I was diagnosed with. hypothyroidism nine years ago. I did a relentless pursuit of what, when, how, etc. with regard to my “diagnosis”. I found a study on the NIH website where L-Tyrosine and Selenium were used with great success as supplements along with prescribed Levotyroxine/Synthroid. Being a person who believes in vitamin and mineral supplementation I thought “why not?” and began a daily regimen with my Levothyroxine which for nine years has remained at the minimal dosage. Don’t know if this would work for everyone but sure has for me.

  6. dzrlib
    Reply

    I took Synthroid after Armour Thyroid (from pigs) was no longer available. I never felt right and was very pleased when Armour Thyroid again was again made available. I switched immediately and feel much better.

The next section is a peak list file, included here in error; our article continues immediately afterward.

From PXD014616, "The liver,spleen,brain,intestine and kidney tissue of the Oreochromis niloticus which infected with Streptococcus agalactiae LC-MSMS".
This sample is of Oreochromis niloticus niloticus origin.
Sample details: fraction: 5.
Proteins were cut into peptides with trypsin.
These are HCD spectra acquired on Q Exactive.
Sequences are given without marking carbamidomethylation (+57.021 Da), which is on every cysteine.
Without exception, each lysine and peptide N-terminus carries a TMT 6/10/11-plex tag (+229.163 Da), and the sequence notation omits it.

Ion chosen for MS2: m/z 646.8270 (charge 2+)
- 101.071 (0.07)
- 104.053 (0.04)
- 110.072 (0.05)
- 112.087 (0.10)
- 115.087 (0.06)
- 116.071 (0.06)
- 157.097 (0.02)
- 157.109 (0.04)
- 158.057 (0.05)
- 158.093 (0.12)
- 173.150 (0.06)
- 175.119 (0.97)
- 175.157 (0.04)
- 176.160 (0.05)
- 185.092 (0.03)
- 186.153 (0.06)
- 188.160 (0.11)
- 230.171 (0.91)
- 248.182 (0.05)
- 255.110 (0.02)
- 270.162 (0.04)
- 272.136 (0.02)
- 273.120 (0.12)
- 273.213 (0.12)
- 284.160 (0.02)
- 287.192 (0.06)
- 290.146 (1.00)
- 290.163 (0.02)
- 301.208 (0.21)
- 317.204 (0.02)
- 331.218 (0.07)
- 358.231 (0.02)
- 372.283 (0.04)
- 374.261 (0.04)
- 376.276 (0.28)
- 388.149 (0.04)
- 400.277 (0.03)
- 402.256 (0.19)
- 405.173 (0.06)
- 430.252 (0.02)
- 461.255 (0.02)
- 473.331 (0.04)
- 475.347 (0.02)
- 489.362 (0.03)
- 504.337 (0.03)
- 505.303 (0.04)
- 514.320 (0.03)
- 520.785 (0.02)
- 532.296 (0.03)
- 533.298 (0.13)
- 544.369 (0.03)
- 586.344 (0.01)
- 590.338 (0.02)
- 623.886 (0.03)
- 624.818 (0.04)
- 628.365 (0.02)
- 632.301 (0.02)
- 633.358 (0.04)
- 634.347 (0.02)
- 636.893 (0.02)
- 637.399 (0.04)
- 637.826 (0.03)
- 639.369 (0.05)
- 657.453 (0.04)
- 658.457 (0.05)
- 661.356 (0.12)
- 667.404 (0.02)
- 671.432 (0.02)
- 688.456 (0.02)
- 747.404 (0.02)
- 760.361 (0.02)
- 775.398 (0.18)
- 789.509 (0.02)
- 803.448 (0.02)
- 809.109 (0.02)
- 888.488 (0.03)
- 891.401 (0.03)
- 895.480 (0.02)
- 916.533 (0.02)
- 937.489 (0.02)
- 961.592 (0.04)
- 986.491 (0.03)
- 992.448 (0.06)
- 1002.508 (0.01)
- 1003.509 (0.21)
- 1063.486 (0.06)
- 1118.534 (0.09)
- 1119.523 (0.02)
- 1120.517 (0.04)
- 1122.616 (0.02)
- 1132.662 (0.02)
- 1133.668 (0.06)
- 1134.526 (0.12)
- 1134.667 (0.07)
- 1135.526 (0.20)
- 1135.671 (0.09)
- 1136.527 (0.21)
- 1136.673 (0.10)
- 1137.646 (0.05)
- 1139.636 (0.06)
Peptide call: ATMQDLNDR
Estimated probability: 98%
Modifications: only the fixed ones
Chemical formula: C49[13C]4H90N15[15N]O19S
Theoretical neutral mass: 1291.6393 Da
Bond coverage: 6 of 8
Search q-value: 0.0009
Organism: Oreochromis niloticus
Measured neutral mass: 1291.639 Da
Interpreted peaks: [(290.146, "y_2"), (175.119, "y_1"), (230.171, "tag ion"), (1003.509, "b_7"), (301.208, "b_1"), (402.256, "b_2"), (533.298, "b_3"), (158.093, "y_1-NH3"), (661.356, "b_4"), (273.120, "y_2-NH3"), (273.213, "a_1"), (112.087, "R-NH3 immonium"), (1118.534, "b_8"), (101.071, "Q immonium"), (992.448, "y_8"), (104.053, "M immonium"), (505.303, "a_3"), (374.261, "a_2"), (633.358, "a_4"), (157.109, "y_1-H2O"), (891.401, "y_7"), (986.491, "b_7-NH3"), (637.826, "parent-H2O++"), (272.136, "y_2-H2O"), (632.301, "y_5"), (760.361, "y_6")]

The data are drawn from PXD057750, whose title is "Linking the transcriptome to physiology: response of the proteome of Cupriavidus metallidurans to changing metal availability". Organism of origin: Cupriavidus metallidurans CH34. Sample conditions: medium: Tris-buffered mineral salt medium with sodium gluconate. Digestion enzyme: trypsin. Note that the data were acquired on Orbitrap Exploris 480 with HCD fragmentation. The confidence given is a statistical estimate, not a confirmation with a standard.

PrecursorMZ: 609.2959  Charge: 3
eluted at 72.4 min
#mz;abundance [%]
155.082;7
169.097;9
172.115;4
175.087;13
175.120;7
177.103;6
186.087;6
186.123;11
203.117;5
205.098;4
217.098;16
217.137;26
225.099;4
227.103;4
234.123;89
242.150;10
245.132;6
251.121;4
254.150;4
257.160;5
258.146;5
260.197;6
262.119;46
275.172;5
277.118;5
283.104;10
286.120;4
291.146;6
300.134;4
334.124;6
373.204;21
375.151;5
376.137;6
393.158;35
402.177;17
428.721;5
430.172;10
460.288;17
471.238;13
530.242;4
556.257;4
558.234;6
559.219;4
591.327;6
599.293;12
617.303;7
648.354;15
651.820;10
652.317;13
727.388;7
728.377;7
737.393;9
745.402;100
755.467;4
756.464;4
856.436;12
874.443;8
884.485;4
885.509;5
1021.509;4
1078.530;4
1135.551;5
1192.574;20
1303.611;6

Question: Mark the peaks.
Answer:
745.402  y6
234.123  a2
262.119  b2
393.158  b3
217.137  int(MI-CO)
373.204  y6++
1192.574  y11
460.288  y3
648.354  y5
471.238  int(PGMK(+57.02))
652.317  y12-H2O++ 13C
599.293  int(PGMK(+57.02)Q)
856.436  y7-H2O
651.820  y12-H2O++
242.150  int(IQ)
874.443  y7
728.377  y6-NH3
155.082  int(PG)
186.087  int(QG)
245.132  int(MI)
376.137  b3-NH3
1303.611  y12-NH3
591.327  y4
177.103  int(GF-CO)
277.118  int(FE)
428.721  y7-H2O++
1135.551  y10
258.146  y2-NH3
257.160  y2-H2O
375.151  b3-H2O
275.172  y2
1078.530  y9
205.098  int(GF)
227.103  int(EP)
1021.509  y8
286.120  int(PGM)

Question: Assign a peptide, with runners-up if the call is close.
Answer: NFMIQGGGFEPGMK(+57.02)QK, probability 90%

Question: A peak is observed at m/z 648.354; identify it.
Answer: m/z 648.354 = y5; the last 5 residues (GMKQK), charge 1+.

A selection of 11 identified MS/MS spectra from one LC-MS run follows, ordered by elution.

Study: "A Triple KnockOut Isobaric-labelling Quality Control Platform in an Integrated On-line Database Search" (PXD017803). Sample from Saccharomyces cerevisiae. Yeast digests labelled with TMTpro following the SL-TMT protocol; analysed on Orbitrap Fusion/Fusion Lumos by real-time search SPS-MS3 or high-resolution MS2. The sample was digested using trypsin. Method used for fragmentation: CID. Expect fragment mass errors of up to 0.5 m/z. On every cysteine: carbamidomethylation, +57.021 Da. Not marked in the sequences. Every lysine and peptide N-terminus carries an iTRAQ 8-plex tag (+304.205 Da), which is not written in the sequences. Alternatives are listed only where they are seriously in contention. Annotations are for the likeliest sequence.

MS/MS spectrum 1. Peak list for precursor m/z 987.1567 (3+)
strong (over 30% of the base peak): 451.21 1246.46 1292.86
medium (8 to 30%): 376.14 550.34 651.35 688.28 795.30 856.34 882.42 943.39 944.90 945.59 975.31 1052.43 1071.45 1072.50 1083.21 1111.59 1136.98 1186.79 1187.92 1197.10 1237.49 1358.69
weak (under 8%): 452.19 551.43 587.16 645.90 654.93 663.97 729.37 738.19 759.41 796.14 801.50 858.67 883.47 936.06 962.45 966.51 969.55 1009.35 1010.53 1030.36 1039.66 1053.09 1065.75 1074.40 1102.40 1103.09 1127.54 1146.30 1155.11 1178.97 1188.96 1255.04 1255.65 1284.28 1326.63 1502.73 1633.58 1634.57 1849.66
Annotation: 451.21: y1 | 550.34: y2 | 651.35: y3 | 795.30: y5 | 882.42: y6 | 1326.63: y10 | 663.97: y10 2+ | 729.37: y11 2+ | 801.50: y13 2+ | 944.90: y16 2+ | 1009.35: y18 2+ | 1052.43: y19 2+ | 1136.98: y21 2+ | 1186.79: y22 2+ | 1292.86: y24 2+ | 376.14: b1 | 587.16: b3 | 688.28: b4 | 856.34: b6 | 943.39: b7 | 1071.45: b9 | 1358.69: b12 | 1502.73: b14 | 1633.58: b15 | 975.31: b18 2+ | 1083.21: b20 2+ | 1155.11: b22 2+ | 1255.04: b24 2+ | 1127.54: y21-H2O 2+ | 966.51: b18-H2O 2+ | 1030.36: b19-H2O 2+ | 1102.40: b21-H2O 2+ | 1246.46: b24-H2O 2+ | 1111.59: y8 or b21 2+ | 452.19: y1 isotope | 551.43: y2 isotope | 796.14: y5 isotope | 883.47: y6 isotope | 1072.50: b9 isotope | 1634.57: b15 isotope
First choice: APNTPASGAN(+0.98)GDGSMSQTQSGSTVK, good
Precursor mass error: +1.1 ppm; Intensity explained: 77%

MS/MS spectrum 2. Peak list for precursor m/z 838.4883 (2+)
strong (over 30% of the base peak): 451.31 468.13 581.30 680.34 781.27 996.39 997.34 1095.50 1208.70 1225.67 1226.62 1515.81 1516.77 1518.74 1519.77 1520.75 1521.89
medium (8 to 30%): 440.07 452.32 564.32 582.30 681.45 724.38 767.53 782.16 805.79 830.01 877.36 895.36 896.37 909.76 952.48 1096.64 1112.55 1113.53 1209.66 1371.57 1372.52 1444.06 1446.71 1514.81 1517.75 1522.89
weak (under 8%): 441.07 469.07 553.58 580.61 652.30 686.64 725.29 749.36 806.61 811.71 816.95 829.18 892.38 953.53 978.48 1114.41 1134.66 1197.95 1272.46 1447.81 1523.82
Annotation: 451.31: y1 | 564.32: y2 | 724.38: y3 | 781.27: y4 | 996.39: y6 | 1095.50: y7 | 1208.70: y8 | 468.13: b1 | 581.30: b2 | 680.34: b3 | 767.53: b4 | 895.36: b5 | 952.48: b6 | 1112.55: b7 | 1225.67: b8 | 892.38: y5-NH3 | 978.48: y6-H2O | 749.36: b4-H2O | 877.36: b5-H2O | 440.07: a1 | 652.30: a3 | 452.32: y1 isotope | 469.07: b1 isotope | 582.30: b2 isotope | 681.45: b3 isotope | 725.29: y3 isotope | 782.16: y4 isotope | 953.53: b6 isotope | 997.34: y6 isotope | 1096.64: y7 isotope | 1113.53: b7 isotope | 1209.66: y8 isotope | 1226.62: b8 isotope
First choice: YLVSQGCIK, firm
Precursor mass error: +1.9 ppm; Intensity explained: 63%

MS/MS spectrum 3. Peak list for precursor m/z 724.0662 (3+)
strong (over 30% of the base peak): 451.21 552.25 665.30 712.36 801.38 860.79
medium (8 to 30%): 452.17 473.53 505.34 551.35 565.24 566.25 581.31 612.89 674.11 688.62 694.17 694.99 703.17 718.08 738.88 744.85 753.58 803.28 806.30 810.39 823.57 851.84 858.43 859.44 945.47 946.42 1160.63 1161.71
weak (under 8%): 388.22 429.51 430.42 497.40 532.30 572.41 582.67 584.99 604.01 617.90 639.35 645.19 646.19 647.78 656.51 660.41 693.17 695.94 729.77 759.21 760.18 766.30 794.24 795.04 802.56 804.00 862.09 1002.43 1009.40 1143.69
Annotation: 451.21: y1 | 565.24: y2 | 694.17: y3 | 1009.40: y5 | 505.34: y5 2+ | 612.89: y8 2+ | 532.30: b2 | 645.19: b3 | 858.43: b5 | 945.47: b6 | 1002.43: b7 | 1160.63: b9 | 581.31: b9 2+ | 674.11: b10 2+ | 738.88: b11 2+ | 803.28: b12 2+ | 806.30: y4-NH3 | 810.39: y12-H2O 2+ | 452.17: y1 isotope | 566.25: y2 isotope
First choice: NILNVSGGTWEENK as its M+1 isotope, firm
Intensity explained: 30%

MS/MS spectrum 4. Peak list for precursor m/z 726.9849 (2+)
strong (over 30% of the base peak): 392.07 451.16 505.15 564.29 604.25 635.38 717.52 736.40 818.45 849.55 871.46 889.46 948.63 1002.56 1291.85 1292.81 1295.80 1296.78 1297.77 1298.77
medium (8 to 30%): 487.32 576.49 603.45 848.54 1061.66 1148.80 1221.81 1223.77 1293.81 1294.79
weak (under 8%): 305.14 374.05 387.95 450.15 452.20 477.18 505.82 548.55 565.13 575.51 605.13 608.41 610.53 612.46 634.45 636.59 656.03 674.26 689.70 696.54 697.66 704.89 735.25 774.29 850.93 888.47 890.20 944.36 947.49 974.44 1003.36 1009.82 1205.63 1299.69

7. Karen M.
    Reply

    About 25 years ago, a pharmacist told me that Levoxyl was superior to Synthroid. I followed his advice and took it successfully for years. Then it became difficult for my pharmacy to stock and generic levothyroxine was substituted. Only in retrospect could I see it wasn’t the same, and I went back to Levoxyl.

  8. June
    Ohio
    Reply

    I have hypothyroid disease and took synthesis for years, then my insurance company forced me to switch to levothyroxine which, now, I think works better. But there is a big difference and a transition that disrupted my system.

    I had a big price increase in my levothyroxine it went from $4 to $14 for 30 days?????

  9. Sami
    South Carolina
    Reply